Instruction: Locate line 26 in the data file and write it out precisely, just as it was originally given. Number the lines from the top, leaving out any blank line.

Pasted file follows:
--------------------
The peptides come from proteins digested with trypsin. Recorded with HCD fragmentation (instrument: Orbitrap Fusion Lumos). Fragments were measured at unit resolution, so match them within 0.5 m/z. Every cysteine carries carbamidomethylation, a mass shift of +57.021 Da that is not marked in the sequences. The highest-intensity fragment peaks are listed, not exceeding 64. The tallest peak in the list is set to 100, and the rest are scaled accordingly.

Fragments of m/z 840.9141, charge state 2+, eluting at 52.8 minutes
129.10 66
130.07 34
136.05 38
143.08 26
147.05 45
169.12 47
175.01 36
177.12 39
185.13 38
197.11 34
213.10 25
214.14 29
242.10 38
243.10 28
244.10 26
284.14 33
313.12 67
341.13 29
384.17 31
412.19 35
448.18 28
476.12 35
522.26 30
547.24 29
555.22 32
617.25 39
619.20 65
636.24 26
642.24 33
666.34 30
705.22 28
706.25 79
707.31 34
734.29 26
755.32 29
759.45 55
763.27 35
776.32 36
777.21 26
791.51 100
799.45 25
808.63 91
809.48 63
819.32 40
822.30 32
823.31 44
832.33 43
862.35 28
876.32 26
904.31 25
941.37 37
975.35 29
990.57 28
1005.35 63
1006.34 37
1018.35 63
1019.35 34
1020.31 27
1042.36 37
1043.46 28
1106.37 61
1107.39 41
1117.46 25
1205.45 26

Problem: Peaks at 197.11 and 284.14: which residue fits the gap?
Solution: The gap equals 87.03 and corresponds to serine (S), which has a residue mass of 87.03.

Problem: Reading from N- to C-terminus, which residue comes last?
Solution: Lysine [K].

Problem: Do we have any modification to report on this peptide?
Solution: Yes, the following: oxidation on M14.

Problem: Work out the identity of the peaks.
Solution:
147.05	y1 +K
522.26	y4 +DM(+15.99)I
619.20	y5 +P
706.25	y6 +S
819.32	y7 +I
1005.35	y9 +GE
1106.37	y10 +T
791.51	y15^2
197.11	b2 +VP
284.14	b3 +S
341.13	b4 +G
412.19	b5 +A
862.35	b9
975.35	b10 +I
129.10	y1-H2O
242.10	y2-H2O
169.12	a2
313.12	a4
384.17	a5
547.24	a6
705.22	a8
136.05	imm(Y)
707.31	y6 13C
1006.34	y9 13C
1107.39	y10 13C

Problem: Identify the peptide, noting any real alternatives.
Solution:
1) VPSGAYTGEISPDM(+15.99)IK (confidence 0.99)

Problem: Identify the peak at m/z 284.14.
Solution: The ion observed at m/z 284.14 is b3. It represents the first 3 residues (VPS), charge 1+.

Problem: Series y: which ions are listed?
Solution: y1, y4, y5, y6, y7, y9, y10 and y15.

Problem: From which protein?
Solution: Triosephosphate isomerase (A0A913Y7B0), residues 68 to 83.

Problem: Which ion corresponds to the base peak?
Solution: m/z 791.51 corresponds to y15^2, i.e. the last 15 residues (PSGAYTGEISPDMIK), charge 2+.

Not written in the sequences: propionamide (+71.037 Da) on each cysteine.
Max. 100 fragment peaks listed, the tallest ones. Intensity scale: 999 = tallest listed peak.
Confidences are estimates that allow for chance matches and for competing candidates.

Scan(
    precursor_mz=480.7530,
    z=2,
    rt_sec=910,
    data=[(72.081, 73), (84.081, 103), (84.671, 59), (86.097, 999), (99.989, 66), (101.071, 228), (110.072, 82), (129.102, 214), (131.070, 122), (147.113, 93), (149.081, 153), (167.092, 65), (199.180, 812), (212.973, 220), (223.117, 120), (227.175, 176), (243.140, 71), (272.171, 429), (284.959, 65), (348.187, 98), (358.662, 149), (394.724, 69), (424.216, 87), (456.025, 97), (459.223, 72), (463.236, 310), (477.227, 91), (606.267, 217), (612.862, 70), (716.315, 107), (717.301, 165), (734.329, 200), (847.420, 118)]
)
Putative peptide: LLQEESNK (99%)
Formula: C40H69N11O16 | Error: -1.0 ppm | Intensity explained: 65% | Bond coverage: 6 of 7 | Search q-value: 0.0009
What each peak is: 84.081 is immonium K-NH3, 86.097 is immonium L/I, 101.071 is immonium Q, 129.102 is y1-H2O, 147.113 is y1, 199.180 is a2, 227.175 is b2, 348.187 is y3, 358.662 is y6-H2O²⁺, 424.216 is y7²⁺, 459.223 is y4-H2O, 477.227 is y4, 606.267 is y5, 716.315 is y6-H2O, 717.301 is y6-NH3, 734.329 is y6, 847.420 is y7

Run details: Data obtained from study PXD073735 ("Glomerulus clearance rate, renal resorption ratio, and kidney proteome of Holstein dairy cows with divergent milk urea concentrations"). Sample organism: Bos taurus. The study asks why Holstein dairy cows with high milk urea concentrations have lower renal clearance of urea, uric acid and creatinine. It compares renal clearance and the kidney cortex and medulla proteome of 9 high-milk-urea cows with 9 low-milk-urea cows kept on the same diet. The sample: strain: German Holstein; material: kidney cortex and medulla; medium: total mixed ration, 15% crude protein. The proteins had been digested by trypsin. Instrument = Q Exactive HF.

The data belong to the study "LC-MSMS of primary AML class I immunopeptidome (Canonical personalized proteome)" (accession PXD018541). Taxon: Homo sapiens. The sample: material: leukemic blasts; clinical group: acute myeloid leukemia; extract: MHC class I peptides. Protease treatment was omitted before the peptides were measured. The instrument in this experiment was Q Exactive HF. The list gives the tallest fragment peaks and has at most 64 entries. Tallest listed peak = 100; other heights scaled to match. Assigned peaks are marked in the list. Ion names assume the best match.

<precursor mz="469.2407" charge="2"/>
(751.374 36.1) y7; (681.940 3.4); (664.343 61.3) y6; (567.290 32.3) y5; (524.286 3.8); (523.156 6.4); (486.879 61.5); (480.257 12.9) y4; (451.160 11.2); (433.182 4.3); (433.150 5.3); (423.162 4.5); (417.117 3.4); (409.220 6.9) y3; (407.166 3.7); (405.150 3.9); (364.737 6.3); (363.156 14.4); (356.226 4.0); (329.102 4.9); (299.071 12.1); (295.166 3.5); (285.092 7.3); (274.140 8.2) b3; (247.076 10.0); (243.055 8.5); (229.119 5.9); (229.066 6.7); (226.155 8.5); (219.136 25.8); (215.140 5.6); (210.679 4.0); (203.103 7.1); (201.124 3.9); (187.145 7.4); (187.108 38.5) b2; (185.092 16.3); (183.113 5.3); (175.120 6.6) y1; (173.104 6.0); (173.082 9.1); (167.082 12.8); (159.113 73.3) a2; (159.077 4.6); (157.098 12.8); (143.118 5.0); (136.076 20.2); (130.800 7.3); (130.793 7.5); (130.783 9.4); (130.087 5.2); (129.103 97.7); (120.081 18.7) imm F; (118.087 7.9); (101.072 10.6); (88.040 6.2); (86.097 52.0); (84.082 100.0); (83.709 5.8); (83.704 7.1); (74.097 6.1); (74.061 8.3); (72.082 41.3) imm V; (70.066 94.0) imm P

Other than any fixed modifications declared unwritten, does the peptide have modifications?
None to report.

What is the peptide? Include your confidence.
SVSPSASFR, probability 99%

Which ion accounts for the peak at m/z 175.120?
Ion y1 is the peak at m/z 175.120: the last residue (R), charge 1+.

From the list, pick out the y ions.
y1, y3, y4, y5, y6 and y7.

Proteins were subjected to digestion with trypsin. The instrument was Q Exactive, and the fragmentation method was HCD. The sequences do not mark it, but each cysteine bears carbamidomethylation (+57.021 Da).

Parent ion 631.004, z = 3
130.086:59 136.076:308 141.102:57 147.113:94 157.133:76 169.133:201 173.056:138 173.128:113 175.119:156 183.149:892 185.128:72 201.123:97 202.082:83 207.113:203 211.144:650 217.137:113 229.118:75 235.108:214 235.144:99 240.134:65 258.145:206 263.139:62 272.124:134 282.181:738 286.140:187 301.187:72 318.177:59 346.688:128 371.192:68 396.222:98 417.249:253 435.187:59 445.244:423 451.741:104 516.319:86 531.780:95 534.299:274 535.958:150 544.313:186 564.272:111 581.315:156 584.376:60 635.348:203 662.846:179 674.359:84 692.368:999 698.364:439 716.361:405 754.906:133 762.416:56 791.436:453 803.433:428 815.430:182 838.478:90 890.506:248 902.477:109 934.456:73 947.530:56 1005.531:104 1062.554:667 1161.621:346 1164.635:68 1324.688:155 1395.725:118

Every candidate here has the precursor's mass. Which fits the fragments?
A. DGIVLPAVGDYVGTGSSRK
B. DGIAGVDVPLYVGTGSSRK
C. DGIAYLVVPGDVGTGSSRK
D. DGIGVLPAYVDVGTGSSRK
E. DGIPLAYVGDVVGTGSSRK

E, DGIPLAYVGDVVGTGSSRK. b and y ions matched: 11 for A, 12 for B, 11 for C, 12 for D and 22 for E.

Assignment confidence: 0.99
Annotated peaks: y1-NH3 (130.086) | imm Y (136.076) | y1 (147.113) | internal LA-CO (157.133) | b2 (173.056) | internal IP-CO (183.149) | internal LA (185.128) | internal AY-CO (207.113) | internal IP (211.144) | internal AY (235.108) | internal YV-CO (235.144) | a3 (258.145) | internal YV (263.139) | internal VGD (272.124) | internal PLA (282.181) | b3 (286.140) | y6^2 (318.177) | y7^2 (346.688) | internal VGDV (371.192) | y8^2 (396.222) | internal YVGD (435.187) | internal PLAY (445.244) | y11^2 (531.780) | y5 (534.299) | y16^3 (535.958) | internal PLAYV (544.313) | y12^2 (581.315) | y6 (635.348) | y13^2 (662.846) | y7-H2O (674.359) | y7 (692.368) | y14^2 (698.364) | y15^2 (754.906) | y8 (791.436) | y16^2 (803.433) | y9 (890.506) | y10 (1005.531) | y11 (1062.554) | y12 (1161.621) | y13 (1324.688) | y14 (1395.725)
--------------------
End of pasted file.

547.24 29